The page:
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On the Poetry of the Workplace (A Guest Post by Glynn Young)

In April, I began exploring the reason for poetry. I’ve invited a few guests to enter the conversation in hopes that we might find a collective answer to the question, “why poetry?” (Read all “why poetry?” guest posts, here.) Today, I’ve asked Glynn Young to stop in and share his answer. Glynn is leading some wonderful conversations about poetry in the workplace at places like Tweetspeak Poetry, The High Calling, and his own blog. In addition, he's recently released Poetry at Work, a book well worth any working stiff's time. Without further adieu, please welcome Glynn Young.


I was educated in public schools, and it was in public schools that I was first introduced to poetry. Elementary education was a basic overview of all subjects, with a focus on whatever subject or theme our teachers were interested in at the moment. Middle school and high school had a focus on fiction; since this was the South, the Really Deep South, William Faulkner reigned supreme even years after his death. So we studied fiction, with an occasional cursory nod in the direction of poetry and essays.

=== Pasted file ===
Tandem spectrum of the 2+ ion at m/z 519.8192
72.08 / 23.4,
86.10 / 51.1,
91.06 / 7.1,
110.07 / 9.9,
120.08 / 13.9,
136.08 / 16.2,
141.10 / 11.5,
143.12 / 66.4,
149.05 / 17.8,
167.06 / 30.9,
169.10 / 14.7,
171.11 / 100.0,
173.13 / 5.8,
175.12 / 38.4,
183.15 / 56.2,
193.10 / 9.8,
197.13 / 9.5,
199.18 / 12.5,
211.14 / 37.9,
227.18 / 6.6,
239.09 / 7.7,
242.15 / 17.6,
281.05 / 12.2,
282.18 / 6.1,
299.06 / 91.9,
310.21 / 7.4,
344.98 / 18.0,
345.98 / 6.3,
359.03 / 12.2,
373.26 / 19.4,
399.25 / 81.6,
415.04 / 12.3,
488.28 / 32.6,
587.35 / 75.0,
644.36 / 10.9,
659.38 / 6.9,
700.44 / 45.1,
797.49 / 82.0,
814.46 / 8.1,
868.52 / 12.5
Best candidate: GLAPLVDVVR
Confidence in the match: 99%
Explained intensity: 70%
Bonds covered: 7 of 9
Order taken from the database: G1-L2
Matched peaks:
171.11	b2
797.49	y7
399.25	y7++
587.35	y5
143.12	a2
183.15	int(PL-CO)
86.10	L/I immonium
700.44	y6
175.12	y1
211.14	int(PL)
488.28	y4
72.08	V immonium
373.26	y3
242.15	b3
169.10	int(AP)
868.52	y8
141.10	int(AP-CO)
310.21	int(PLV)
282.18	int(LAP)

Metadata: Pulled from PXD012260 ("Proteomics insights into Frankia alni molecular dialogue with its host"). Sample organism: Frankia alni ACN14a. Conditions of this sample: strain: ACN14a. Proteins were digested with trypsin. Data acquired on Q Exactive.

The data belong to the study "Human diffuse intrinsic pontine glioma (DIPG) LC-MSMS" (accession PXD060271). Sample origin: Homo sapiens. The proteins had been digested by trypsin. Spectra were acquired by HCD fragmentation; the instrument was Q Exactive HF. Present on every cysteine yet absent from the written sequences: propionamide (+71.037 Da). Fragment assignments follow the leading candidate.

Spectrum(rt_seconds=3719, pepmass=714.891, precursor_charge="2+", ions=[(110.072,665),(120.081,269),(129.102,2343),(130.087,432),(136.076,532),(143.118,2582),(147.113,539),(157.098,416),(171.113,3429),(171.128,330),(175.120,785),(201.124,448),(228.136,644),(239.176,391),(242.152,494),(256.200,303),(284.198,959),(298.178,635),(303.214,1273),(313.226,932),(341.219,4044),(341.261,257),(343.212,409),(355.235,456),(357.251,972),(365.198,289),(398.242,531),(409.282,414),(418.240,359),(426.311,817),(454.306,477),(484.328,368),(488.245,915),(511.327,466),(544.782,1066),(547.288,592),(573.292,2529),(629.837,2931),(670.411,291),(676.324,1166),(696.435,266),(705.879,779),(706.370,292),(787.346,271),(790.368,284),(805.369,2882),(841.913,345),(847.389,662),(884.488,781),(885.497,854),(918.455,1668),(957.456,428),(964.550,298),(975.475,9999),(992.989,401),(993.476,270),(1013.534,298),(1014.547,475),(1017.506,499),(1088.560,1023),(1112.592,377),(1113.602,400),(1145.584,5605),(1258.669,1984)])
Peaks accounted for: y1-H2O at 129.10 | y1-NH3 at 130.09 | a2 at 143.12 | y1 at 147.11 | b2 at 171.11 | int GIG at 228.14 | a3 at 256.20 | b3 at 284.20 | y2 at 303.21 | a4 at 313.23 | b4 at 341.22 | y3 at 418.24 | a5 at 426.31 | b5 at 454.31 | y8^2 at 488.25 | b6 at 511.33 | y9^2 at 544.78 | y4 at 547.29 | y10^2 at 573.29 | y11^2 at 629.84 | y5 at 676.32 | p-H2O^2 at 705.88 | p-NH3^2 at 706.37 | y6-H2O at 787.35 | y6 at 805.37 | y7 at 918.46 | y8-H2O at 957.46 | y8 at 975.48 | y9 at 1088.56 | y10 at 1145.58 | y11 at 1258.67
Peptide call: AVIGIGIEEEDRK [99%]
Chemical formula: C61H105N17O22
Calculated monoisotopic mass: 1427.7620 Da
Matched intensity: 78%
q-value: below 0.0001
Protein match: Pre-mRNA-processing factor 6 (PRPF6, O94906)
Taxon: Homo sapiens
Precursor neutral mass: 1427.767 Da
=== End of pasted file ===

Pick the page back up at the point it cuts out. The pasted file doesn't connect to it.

The seeds for my love of poetry were planted in high school; and the love of poetry began in a discovery that I loved British literature. William Shakespeare. Charles Dickens. Thomas Hardy. John Milton. George Eliot.

And then T.S. Eliot. T.S. Eliot was the key that unlocked the poetry door. I read “The Hollow Men,” and something changed forever.

We are the hollow men We are the stuffed men Leaning together Headpiece filled with straw. Alas!...

In college, I started in pre-med but abandoned it (too much chemistry) for journalism. And literature. I took the English classes the English majors took – two semesters of British literature, from Beowulf and Piers Plowman to (again) T.S. Eliot. Along the way, my classes had a significant immersion in the Romantics – Wordsworth, Keats, Shelley, Coleridge, and Byron (I survived tests consisting of nothing more than single lines or fragments of lines of poems – and had to identify the poet and the poem) (consider going through 30 or 40 lines like that in under an hour) (#IHatedPoetry).